A versatile communicator, Mark Spencer has appeared on a wide range of television programmes in the UK and internationally, talking about the fascinating world of plants; most recently on Living the Life, Islam TV and on Nature’s Weirdest Events, BBC2 talking about the ‘mysterious’ appearance of furry green balls on a beach in Australia. Mark has been a guest on The Infinite Monkey Cage, BBC Radio 4 discussing the role of botany in forensic science. He has also featured on news and current affairs TV and radio programmes including Sky News and Countryfile, talking about a wide range of issues involving plants; he is regularly used to communicate on topics such as invasive non-native species, and the impacts of climate change on the living world.
Mark has been enjoying and learning about the natural world since he was a small boy and was fortunate to be able to spend extended summer holidays on the Lizard peninsula in Cornwall where his love and knowledge of British plants matured. He has in-depth knowledge of the plants and fungi of NW Europe and this extends into a keen personal interest in responsible foraging.
As a forensic botanist, Mark has worked on various missing person enquiries, murders and other serious crimes in the United Kingdom. Forensic botany is the application of scientific knowledge based upon vegetation to help l interpret the events surrounding crime; the regrowth patterns of brambles or soil and vegetation fragments on the sole of a shoe can help bring criminals to justice.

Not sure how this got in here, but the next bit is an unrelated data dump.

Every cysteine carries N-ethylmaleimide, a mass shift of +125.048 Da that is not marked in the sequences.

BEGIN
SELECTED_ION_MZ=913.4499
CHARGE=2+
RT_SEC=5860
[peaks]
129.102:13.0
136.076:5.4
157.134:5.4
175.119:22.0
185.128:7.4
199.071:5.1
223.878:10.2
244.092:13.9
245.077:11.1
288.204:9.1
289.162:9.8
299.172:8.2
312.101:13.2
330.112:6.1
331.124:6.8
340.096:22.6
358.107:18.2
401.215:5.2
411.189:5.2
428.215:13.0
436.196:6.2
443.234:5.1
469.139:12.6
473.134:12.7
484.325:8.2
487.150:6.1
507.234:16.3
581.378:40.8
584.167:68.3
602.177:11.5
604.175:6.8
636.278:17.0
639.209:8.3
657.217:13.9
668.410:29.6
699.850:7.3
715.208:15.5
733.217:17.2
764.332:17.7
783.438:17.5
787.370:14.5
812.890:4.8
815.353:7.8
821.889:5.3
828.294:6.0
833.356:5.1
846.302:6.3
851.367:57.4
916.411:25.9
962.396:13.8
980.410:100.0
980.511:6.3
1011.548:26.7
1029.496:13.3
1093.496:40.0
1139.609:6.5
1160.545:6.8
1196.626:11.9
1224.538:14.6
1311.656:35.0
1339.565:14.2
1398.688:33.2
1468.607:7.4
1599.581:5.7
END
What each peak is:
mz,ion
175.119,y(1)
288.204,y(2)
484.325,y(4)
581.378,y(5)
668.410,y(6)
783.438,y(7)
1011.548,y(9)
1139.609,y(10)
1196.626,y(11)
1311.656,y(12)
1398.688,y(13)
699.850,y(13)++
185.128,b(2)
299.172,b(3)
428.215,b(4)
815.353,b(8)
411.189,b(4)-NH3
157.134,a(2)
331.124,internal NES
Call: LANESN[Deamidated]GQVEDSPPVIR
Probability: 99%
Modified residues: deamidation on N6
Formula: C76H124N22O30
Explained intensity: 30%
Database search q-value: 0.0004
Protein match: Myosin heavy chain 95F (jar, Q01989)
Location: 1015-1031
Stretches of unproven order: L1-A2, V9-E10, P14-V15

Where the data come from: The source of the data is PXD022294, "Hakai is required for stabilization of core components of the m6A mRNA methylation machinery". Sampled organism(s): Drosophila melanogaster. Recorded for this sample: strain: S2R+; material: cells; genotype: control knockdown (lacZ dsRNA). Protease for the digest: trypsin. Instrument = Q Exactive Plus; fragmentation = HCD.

Earlier in his career, Mark was a professional nurseryman and gardener and studied at Kew Gardens where he became particularly interested in the history of gardening. That interest has continued to the present day and Mark has significant knowledge of the 17th and 18th century botanic gardens of Europe and their role in the development of medicine, agriculture, horticulture and empire. This interest in ‘the Enlightenment’ era is also reflected in Mark’s passion for the life and works of Carl Linnaeus, to many the father of modern biology. Mark’s interest in the history of biological science is also reflected in his work, for 12 years he worked at the Natural History Museum as a research scientist and as a senior curator. He is an acknowledged expert in the use of natural history collections for investigating the impacts of climate change and non-native invasive species on Britain’s plant-life. In his spare time, Mark enjoys walking the streets of London hunting for unusual plants and is co-ordinating a London-wide project to document its wild plant-life.
Mark is an experienced public speaker and has given talks on all the topics described above; he is particularly respected for his ability to enliven the allegedly dull world of plants to a wide range of audiences including school groups, art societies and even accountants! Recently, he has joined the National Association of Decorative & Fine Arts Societies (NADFAS) as an accredited lecturer and is available to give talks on a wide range of topic relating to forensic botany, the history of botanic gardens and our wild plant-life.